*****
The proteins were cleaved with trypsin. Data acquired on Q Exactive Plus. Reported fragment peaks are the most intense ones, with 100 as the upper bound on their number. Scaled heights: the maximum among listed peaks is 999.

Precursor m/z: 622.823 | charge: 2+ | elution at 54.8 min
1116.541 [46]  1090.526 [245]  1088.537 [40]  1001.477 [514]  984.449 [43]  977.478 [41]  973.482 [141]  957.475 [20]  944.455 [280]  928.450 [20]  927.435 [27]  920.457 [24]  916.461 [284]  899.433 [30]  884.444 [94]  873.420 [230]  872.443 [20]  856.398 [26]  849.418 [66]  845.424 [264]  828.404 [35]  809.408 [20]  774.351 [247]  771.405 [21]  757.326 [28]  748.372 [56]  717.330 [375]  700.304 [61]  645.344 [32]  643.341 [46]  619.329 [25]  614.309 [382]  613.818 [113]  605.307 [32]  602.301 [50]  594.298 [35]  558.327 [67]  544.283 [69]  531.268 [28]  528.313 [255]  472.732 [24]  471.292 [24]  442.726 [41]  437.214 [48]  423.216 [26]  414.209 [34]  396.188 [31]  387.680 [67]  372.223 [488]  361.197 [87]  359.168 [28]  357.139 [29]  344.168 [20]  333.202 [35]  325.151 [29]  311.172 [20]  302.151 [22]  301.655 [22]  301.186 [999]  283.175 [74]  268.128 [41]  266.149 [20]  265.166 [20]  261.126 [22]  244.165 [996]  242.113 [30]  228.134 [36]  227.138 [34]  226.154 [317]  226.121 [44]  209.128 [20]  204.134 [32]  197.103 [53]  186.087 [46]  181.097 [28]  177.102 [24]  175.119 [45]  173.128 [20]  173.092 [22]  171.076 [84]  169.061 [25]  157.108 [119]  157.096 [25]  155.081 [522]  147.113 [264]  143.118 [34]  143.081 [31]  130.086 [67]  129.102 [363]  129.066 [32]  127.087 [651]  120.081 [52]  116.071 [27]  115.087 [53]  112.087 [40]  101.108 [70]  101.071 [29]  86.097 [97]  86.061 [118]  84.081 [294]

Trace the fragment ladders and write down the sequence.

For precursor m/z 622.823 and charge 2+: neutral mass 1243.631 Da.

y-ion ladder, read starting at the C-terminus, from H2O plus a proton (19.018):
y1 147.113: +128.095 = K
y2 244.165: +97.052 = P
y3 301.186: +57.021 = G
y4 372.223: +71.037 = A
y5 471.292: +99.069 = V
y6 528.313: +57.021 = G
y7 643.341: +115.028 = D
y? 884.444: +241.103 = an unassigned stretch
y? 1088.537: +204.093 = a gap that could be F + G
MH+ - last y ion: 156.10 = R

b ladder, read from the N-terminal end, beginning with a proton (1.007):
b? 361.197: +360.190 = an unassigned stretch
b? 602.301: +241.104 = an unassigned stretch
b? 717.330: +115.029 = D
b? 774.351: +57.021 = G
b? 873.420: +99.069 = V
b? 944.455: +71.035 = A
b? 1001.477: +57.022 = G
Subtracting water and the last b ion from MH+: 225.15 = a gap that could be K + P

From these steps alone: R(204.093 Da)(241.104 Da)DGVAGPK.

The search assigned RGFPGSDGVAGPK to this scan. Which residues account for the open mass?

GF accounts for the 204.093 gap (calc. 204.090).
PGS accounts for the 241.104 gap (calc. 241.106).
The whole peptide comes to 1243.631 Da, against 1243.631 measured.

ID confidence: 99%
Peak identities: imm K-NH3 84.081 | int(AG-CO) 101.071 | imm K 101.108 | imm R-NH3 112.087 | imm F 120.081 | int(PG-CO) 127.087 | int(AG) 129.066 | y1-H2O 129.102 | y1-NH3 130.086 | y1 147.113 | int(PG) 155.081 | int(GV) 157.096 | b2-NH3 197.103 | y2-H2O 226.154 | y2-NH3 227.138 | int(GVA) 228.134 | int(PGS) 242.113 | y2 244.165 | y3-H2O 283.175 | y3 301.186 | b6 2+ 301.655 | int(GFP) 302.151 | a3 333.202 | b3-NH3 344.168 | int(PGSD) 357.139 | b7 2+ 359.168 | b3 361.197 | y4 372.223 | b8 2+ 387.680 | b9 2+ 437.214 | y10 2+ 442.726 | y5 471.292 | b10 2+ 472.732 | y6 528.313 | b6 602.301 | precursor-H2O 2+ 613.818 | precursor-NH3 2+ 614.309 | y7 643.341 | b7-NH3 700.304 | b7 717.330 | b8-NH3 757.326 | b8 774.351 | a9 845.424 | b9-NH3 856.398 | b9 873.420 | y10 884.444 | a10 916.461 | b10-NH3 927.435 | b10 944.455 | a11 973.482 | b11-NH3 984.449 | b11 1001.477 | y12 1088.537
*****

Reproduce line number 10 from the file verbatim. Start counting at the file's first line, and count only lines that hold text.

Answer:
y4 372.223: +71.037 = A